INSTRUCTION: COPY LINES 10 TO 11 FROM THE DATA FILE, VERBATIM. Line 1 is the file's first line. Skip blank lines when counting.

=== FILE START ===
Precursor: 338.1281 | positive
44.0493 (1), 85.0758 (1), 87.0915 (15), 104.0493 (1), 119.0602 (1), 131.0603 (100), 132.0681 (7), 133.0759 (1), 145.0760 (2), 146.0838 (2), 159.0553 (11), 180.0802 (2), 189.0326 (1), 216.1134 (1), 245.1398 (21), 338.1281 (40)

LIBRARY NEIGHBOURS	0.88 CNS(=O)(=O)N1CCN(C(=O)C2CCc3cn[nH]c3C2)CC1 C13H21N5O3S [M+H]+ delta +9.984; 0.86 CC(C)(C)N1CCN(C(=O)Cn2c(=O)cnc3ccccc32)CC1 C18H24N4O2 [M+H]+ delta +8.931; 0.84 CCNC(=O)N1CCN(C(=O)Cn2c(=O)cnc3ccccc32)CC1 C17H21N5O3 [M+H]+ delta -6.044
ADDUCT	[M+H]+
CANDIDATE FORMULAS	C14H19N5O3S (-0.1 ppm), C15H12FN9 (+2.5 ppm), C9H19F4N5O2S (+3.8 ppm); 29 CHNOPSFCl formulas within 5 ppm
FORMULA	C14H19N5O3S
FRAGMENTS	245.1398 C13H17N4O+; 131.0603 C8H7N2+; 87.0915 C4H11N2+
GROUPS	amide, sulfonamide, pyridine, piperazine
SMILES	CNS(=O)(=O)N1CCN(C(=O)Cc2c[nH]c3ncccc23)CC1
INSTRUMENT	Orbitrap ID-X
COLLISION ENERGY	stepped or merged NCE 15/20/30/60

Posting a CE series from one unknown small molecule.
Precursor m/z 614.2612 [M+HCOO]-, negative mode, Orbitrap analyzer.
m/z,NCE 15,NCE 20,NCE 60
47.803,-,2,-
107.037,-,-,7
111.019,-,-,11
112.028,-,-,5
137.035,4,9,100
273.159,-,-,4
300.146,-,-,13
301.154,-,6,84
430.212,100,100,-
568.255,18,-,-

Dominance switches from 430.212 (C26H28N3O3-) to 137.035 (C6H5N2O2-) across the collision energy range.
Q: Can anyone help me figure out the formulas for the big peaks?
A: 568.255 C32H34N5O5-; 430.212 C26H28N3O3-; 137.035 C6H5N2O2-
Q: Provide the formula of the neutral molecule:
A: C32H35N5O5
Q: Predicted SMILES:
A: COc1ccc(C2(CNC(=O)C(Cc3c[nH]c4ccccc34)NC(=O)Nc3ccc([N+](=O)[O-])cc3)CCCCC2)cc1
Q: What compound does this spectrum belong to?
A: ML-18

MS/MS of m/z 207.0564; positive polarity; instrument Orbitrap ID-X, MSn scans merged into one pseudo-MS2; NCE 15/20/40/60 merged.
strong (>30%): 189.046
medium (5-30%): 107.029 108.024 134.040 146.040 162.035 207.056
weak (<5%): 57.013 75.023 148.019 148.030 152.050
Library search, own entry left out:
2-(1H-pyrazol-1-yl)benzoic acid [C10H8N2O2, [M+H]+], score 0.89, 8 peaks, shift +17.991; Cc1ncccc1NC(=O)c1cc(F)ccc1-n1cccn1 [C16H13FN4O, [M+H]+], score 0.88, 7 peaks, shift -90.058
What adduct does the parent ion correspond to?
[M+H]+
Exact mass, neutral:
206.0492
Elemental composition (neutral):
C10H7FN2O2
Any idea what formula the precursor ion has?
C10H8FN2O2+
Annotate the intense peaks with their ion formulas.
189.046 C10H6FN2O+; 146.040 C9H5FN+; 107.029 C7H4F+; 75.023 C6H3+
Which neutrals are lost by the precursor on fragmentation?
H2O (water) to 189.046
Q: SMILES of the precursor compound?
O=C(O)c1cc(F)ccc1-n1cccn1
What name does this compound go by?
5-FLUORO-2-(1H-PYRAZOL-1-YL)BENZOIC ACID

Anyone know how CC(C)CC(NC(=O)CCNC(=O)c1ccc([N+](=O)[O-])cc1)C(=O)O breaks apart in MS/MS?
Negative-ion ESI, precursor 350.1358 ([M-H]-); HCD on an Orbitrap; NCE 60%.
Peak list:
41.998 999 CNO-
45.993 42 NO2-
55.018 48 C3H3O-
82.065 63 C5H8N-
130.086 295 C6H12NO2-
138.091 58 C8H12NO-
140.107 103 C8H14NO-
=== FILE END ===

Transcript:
INSTRUMENT	Orbitrap ID-X
COLLISION ENERGY	stepped or merged NCE 15/20/30/60